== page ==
Local Resilience

Ecovillages | Design at the Edge

Some day, after we have mastered the winds, the waves, the tides and gravity, we shall harness the energies of love. – Teilhard de Chardin

Ecovillages are laboratories of human relations, in which we test the power of new systemic thinking to bring about necessary changes in the local and global economic, social and ecological environments. Ecovillages provide conditions for cutting-edge sustainability experiments. In these living and learning laboratories, we quickly learn from mistakes and advances. Both are held in a complex framework of dream and vision, earth and cosmos, technology and spirit, intention and
love, dance and chant, cycle and balance, death and renewal.

What is sustained in an ecovillage is not economic growth or development, but the entire web of life on which our long term survival depends.  A sustainable community is designed in such a way that its ways of life, businesses, economy, social activities, physical structures and technologies do not interfere with Nature’s inherent ability to sustain life.

As laboratories of sustainable living, ecovillages offer widely applicable insights for the planning and reorganization of our societies. Ecovillages combine a supportive social-cultural environment
with a low-impact/high-quality lifestyle. When we look at the ecovillage model developed on five continents, it is clear that ecovillages are creating a sustainable middle ground between rich and poor, while designing interdependent and life-enhancing bio-physical and psycho-social processes. In these experiments we find no sign of the deprivation that the popular media depicts as the necessary price to be paid for reducing resource consumption.

“Ecovillages,” as defined by the Global Ecovillage Network, “are human-scale settlements, rural or urban, in the North or in the South, that strive to create models for sustainable living. They emerge according to the characteristics of their own bio-regions and typically embrace four dimensions: the social, the ecological, the cultural and the spiritual, combined into a systemic, holistic approach that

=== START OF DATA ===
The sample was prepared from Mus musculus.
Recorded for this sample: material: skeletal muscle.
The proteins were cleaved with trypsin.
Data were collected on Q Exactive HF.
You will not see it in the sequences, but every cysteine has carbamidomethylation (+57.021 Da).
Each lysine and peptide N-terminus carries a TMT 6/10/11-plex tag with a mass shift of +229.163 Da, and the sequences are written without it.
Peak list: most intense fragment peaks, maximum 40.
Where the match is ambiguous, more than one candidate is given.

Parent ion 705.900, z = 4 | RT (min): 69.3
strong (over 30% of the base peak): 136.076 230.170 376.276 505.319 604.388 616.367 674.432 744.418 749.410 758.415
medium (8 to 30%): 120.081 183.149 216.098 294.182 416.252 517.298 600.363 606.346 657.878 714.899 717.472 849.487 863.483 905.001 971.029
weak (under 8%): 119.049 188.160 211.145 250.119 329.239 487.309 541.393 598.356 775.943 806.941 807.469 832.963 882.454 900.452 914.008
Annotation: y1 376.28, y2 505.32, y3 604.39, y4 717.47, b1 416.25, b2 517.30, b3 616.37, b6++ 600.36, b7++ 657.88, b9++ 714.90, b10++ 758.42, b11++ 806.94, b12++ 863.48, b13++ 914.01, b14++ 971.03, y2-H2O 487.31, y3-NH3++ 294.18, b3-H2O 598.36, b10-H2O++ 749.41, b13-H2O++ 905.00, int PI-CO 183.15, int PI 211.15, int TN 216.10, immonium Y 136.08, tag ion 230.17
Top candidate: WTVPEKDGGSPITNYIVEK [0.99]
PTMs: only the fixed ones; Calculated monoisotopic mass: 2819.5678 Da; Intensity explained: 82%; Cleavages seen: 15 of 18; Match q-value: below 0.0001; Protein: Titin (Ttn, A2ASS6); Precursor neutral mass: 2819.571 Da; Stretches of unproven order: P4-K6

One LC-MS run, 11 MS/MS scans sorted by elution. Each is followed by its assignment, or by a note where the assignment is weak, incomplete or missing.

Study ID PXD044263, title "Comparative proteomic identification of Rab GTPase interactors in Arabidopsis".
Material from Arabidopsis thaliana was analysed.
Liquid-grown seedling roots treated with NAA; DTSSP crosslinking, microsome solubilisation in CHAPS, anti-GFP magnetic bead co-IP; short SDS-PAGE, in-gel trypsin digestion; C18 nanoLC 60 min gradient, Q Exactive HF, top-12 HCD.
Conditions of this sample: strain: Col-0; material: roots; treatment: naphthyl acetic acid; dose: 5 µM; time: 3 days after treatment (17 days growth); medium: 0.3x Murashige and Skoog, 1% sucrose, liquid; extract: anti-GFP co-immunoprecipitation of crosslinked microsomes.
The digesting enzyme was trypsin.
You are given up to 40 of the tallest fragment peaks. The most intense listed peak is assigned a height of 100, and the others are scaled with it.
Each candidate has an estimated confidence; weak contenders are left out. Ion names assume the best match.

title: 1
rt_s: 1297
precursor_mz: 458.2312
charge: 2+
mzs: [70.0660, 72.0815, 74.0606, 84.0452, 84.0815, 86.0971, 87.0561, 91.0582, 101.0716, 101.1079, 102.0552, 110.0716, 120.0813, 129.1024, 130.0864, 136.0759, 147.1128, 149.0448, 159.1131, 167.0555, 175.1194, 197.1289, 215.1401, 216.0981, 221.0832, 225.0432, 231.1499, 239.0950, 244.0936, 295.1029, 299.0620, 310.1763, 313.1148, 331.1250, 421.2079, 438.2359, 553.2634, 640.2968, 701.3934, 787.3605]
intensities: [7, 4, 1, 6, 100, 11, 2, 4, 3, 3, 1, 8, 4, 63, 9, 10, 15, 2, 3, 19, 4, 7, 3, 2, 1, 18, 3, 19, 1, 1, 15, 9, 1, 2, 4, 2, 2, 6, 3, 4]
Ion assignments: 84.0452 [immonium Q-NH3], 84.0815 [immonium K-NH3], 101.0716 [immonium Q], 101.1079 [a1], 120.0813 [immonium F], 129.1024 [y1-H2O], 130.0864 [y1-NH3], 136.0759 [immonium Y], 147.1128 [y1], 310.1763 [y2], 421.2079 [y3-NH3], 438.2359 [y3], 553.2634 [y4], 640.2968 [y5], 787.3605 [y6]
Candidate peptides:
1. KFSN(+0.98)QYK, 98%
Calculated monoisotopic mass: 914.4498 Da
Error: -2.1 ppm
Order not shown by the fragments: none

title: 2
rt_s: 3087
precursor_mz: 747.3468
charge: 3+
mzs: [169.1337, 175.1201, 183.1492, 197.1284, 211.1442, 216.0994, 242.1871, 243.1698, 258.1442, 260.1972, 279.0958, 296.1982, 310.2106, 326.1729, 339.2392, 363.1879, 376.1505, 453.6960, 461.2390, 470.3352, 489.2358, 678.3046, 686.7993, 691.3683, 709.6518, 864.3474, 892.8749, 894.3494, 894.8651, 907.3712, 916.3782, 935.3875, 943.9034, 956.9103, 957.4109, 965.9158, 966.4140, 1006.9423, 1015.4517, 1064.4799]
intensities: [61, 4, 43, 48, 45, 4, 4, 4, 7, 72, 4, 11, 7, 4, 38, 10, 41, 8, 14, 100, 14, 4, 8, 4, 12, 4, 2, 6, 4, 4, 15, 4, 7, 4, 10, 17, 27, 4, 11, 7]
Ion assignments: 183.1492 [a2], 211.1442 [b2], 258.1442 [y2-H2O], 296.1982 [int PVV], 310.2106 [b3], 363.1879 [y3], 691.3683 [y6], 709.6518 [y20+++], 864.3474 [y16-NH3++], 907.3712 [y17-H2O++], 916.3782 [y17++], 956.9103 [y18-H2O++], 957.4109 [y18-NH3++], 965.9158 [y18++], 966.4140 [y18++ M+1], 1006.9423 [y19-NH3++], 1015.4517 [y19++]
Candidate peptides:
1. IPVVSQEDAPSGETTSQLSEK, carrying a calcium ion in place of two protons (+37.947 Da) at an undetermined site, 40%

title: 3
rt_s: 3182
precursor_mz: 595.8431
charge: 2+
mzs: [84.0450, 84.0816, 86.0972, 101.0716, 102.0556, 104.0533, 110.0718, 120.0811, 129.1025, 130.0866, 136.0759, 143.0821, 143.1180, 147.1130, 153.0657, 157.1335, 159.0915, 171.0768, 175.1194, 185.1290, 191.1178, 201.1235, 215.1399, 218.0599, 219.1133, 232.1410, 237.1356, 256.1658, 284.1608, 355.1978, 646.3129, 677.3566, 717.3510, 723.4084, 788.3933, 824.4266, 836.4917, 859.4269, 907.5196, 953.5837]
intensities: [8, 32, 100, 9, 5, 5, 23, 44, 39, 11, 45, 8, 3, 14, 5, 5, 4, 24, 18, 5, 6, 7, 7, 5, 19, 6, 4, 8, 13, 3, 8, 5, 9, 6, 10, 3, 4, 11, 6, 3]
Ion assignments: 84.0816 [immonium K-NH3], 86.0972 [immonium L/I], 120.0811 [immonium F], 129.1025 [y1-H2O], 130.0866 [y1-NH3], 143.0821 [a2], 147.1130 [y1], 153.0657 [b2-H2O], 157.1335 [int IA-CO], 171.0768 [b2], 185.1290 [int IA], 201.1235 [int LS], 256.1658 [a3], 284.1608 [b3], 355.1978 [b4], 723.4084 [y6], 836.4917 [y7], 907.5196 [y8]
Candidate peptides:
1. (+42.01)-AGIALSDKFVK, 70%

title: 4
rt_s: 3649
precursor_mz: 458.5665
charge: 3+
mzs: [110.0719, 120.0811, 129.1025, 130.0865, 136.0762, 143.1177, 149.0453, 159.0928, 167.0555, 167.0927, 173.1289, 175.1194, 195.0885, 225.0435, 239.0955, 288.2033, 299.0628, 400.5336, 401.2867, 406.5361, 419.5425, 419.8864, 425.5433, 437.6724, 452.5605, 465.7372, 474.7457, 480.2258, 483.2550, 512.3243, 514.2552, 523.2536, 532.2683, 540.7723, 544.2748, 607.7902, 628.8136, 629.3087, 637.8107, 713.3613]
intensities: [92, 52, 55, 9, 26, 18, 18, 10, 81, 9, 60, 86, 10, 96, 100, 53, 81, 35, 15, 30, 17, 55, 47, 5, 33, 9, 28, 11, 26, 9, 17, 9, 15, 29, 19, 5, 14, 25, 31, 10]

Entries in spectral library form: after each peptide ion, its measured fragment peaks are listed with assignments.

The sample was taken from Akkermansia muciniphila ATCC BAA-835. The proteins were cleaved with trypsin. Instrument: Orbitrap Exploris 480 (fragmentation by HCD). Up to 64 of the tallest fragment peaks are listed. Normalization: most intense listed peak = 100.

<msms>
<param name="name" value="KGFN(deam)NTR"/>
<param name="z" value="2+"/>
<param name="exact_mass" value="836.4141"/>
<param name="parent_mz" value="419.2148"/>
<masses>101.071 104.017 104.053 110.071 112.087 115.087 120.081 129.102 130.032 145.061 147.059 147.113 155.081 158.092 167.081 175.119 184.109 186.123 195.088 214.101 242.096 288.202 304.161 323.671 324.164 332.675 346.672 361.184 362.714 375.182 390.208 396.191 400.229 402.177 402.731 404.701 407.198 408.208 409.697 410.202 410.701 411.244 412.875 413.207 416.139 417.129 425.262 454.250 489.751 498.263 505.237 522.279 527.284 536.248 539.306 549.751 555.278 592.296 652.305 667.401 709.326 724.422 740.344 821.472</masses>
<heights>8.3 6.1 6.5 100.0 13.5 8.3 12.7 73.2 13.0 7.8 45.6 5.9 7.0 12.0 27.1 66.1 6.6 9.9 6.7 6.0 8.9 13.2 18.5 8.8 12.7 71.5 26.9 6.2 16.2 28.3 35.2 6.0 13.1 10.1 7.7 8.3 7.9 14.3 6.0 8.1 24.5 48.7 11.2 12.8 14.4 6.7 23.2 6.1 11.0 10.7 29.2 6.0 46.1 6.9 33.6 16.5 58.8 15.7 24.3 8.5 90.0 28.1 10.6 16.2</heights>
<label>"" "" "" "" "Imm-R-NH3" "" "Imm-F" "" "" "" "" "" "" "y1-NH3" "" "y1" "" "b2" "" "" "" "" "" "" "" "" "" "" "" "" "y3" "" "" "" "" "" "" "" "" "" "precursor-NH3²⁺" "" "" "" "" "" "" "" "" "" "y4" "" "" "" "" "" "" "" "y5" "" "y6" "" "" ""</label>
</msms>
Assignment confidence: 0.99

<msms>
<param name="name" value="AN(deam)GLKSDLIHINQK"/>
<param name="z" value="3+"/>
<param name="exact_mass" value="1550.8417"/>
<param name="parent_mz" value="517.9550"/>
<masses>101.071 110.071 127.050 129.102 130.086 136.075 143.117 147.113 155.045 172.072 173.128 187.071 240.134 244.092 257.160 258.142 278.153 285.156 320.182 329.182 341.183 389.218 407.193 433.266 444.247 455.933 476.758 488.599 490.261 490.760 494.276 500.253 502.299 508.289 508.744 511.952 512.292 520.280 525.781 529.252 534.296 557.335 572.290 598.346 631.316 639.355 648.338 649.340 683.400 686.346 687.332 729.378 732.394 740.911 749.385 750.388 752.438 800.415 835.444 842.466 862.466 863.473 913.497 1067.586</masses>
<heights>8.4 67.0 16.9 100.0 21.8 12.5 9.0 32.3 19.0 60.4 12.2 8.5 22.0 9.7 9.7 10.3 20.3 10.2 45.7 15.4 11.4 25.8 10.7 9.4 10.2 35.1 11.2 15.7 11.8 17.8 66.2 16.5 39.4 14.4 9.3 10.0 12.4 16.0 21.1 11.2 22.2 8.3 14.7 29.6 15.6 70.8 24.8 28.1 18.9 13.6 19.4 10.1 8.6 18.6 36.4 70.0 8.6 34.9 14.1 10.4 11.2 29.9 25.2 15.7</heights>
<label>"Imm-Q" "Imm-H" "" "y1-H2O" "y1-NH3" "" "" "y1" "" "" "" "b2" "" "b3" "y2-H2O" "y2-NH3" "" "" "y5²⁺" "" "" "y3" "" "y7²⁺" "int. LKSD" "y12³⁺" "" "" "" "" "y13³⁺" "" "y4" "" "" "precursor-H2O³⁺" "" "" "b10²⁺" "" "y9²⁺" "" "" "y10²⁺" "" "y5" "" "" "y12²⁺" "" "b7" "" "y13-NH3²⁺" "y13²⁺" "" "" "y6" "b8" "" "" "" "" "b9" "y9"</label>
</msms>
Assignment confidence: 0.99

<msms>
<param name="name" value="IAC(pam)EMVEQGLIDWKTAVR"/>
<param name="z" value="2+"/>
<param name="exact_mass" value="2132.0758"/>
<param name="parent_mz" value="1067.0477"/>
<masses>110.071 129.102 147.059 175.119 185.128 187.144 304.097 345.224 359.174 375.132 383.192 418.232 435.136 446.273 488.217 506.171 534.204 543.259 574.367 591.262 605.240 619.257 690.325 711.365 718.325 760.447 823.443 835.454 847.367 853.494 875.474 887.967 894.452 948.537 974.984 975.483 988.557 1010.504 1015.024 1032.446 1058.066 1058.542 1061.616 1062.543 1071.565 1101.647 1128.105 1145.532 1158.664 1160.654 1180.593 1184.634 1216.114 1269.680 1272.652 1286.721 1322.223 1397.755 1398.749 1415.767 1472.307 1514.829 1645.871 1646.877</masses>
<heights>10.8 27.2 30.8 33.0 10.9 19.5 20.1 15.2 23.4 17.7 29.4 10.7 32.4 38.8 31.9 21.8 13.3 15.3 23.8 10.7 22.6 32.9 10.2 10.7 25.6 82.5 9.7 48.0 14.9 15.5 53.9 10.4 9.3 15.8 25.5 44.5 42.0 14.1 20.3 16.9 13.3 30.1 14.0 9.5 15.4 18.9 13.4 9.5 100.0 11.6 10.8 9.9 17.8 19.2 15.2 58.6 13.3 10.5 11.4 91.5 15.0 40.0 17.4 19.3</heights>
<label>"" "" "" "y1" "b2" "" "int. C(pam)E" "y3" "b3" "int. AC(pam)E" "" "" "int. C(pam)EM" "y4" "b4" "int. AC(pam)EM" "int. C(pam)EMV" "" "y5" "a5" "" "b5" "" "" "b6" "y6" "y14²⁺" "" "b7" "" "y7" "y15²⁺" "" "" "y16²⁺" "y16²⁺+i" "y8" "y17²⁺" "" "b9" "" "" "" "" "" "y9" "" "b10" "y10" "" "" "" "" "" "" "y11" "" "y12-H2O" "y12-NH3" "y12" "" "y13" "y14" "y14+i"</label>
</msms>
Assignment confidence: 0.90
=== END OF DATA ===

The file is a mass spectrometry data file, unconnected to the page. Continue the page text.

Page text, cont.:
encourages community and personal development.”

The Global Village Network (GEN), established in 1995, is a worldwide association of communities, organisations and individuals working to create a sustainable planetary culture. It does this by promoting networking and exchange activities within the ecovillage movement and by communicating the ecovillage experience to mainstream policy-makers, planners and professionals. In 1998, the first ecovillages were officially named among the UN Habitat top 100 listing of Best Practices, as excellent models of sustainable living.

Jonathan Dawson, GEN’s president says: “To reach a global figure for the number of ecovillages in existence very much depends on how and what you count.  Sarvodaya, for example, a member of GEN, works with around 17,000 villages throughout Sri Lanka; does that count as one member or 17,000?  Another member of the network in Senegal works with 350 villages.  Similarly, 13 of the European members are national ecovillage networks.  So, does that make 13 members, or do we also count in the many initiatives affiliated to these national networking organisations?

What is beyond dispute is that ecovillages represent a significant, large and growing movement, as the recent Vital Signs 2007-2008 published by the Worldwatch Institute confirms.

GEN places a high priority on publicizing the activities of its members in the fields of integrated ecological design, green building and retrofitting, organic food production, appropriate technology and renewable energies, community building practices, community currencies, right livelihood and local economic development and more.

Ecovillages creatively address the worldwide contemporary quest for sustainability while taking leadership for the future with utmost seriousness. This is done by:

  • increasing our ecological and bioregional literacy
  • developing processes and tools that significantly reduce our footprints
  • cultivating the social virtues of frugality, simplicity and sharing of resources
  • rediscovering a healthy and sustainable relation to self, society and the Earth
  • re-designing methods of production and patterns of consumption in a way that
    enables us to live within the limits of nature.

Dr. Daniel Wahl, one of the systems thinkers of the global ecovillage movement says: